While much can and should be said about spiritual gifts, here are a few relevant observations or principles that I believe should guide our understanding and exercise of the charismata. Continue reading . . .
While much can and should be said about spiritual gifts, here are a few relevant observations or principles that I believe should guide our understanding and exercise of the charismata.
(1) Every single spiritual gift, whether it be mercy, serving, giving, speaking in tongues, or prophecy, is a “manifestation of the Spirit” given “for the common good” (1 Cor. 12:7). Therefore, every gift is by definition supernatural, since every gift is the enabling presence of the Spirit operating through us. As Paul says, although there are varieties of gifts, services, and activities, it is the “same Spirit” who “empowers them all in everyone” (1 Cor. 12:4-6). So, teaching is as supernatural as tongues; service is as supernatural as word of knowledge, and so on.
(2) In light of the first point, we must acknowledge that a “gift” or “charism” of the Spirit is an impartation to enable and equip us to serve others. Nowhere in Scripture are gifts portrayed as personality traits or characteristics. A person who is gregarious and extroverted can receive the gift of mercy. A person who is quiet and introverted can receive the gift of teaching. A person who lacks self-confidence and is by nature somewhat hesitant to speak can receive the gift of evangelism. A person who has little faith and never expects to hear from God can be the recipient of a word of knowledge. This isn’t to say there is never any overlap between a person’s unique personality and the gift God bestows to them, but we must never identify any particular gift with any particular personality trait.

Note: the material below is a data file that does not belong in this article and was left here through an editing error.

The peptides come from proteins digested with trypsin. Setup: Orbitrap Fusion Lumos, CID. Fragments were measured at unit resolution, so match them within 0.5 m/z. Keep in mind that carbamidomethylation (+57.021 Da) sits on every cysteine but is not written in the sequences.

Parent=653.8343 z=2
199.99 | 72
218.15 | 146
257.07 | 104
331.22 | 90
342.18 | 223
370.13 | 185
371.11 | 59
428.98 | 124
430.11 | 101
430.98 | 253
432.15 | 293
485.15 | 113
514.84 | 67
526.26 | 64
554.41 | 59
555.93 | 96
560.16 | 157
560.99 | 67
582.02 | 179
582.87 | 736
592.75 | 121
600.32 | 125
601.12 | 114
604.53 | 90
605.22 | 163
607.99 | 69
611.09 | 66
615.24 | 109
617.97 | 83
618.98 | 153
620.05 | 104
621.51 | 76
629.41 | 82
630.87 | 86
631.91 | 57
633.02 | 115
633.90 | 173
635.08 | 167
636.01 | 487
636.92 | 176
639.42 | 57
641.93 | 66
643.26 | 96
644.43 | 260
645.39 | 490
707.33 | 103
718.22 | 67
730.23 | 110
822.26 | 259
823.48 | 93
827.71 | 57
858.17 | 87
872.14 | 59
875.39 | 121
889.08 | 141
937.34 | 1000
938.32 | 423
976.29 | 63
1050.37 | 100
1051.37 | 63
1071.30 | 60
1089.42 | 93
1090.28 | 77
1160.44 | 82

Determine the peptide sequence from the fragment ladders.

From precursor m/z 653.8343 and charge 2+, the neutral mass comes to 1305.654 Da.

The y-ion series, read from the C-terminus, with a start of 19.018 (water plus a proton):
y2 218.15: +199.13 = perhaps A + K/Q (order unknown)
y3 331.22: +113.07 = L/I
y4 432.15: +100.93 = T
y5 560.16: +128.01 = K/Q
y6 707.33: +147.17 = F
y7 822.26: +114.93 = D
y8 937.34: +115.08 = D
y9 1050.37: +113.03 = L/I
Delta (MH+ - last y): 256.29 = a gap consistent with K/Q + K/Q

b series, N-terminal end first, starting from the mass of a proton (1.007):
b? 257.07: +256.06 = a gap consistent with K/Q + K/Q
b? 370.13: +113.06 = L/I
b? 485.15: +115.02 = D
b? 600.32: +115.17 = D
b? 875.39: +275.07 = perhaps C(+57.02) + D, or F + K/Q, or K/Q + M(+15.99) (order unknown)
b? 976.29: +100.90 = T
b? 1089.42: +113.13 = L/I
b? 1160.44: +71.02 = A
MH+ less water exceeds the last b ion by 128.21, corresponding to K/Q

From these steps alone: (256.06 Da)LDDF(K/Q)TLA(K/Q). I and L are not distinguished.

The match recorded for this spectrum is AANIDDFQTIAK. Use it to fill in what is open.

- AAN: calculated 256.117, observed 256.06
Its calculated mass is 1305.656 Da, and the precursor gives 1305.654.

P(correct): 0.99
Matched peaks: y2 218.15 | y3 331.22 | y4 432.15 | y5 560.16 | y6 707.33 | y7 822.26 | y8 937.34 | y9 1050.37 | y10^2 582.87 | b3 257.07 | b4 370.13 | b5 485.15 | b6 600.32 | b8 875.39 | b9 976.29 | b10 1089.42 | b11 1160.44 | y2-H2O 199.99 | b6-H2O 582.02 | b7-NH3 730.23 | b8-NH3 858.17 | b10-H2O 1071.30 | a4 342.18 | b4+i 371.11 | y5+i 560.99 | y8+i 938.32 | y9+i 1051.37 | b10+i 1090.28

(3) Building on the previous point, let’s take the gift of prophecy as an example. Paul says that anyone is a candidate to prophesy (1 Cor. 14:1, 5, 24, 29-32). A prophet, therefore, is someone who consistently receives spontaneous revelatory words from God that are shared with others for their “upbuilding and encouragement and consolation” (1 Cor. 14:3). But nowhere does the NT say that “prophet” is a particular set of personality traits. Given that any and all have the potential to prophesy, how could it be?
In other words, a prophet is never portrayed in Scripture as someone who always displays a certain demeanor or interacts with others in a particular way or responds to arguments with a unique emotional energy. A prophet is someone who consistently receives spontaneous revelatory words (pictures, dreams, impressions) from the Lord and speaks them to the edification and encouragement of others.
My guess is that quite often a person with certain personality and relational characteristics is identified as a “prophet” or a person with the gift of “mercy” when in point of fact the Spirit has never imparted that particular gift to them. They are who and what they are, in terms of their personality and character and relational development because they are being progressively transformed by the Spirit to be more like Jesus, but not because they happen to have a particular spiritual gift that someone perceives to be linked with that sort of behavior or relational style.